Quantitative Ecologist – Natural Capital Research

Royal Botanic Gardens, Kew

Wakehurst, West Sussex
£38,200 – £42,000 pa, depending on skills and experience

Paid • Full Time • Fixed Term Contract

Sectors: ecology, conservation & wildlife, food, farming & horticulture

Closing date: Monday, 3rd February 2020  

Fixed Term (FTA) 3 years 

This new role is a compelling opportunity to connect people, science and landscape at Kew’s wild botanic garden, Wakehurst working across RBG Kew and the disciplines of science and land management.

Wakehurst is a 211 Ha (535 acre) site interwoven with designed and wild landscapes from formal horticulture to exotic collections and nature reserves. Established by RBG Kew as its temperate plant collection in 1965, over 50 years of high-quality land management has fostered favourable habitats, notable biodiversity and an internationally significant living plant collection. 

You'll have the unique opportunity to explore, model and research the natural capital in this exceptional landscape.

RBG Kew is a world-famous centre for botanical and mycological knowledge. Our two inspiring gardens enchant our visitors with the wonder of the world’s plant diversity; and we reach beyond our garden walls to excite and educate individuals and communities. We aim to be the global resource for plant and fungal knowledge, building an understanding of the world’s plants and fungi upon which all our lives depend.

Wakehurst is Kew’s wild botanic garden: a 211 Ha (535 acre) site interwoven with designed and wild landscapes from formal horticulture to dramatic exotic collections and extensive nature reserves. Established by RBG Kew as its new temperate plant collection in 1965, over 50 years of high-quality land management has fostered favourable habitats, notable biodiversity and an internationally significant living plant collection.

Within the Science Directorate, the post holder will be part of the Natural Capital & Plant Health Department, collaborating extensively with the Spatial Analysis and Data Science teams. These groups research and develop geospatial techniques on plant and fungal diversity for conservation and to improve people’s livelihoods. Examples of expertise include:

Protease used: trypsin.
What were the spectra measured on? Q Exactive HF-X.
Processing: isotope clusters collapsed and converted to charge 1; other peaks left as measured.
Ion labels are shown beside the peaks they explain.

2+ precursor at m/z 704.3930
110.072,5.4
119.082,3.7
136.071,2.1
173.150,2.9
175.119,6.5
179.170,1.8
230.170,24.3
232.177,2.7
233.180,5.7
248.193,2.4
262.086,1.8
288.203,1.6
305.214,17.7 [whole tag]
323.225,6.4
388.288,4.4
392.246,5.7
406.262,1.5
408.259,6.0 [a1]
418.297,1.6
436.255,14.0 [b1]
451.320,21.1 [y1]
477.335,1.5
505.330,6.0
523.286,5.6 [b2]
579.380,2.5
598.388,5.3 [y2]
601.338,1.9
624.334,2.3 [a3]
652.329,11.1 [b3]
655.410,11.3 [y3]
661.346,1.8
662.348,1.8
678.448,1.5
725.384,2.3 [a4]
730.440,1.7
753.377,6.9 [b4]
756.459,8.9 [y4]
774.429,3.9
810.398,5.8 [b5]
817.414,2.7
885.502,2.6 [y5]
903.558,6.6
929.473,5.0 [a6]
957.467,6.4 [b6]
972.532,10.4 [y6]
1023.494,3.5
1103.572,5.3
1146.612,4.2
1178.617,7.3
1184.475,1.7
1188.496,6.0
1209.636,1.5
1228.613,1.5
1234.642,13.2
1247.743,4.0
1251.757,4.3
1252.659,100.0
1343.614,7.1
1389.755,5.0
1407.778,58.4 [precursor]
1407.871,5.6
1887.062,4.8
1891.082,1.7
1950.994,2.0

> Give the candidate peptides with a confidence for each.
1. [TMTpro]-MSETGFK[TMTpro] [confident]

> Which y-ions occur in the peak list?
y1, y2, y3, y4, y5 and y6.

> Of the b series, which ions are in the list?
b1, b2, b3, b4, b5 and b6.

• Developing techniques in species distribution modelling and climate change projections, especially for useful and economically valuable species.
  • Investigating and developing methods for working with remotely sensed and UAV imagery for species identification, plant health and abundance estimation
  • Developing novel spatial algorithms for Kew’s critical work on extinction risk assessments, quantifying fragmentation and isolation, area of occupancy, dispersal and population metrics, to increase both numbers and quality of species assessments.
  • Understanding the ecological and evolutionary processes driving plant and fungal distribution, for example, demography, functional traits, biotic interactions, dispersal and genetic diversity.

Key recent team outputs include:

Pironon et al. 2017. The ‘Hutchinsonian niche’ as an assemblage of demographic niches: implications for species geographic ranges. Ecography 41 (7), 1103-1113 onlinelibrary.wiley.com/doi/abs/10.1111/ecog.03414

Baena et al. 2017. Identifying species from the air: UAVs and the very high resolution challenge for plant conservation PloS ONE 12 (11), e0188714 journals.plos.org/plosone/article?id=10.1371/journal.pone.0188714

Davis et al. 2018. Coffee atlas of Ethiopia. (2018). RBG, Kew.

Pironon et al. 2019. Potential adaptive strategies for 29 Sub-Saharan crops under future climate change. Nature Climate Change (in press – link to paper).

Cuesta, F., …..Tovar, C. 2019. New land in the Neotropics: a review of biotic community, ecosystem, and landscape transformations in the face of climate and glacier change. Regional Environmental ChangeDOI: 10.1007/s10113-019-01499-3

Borrell, J., et al. 2019 The climatic challenge: Which plants will people use in the next century? www.sciencedirect.com/science/article/abs/pii/S0098847219304459

The Quantitative Ecologist will lead research into Wakehurst’s exceptional landscape, creating natural capital asset and risk registers and research on key ecosystem services: carbon sequestration, hydrology, pollination service distribution and wellbeing. Rigorous research, innovative public engagement and development of metrics and methodologies valuable to policy makers will define this project.

Educated to doctoral level, you’ll be proficient in ecological modelling, remotely sensed data capture and analysis to model ecosystem services, with experience of public engagement. You’ll form effective partnerships with regional conservation partners, economists and social scientists and engage Wakehurst’s audiences to generate citizen science data. This will require proficiency in English to engage these stakeholders at a very high level.

Our fantastic benefits package includes opportunities for continuous learning, a generous annual leave entitlement, flexible working to help you maintain a healthy work-life balance, an Employee Assistance Programme and other wellbeing support such as cycle to work scheme and discounted gym membership. We also offer a competitive pension, an employee discount scheme and free entry into a wide range of national museums and galleries, as well as access to our own beautiful gardens at Kew and Wakehurst.

If you are interested in this position, please visit our website for more information and to apply.

Closing Date: 03/02/2020

We are committed to equality of opportunity and welcome applications from all sections of the community. We guarantee to interview all disabled applicants who meet the essential criteria for the post.

No agencies please.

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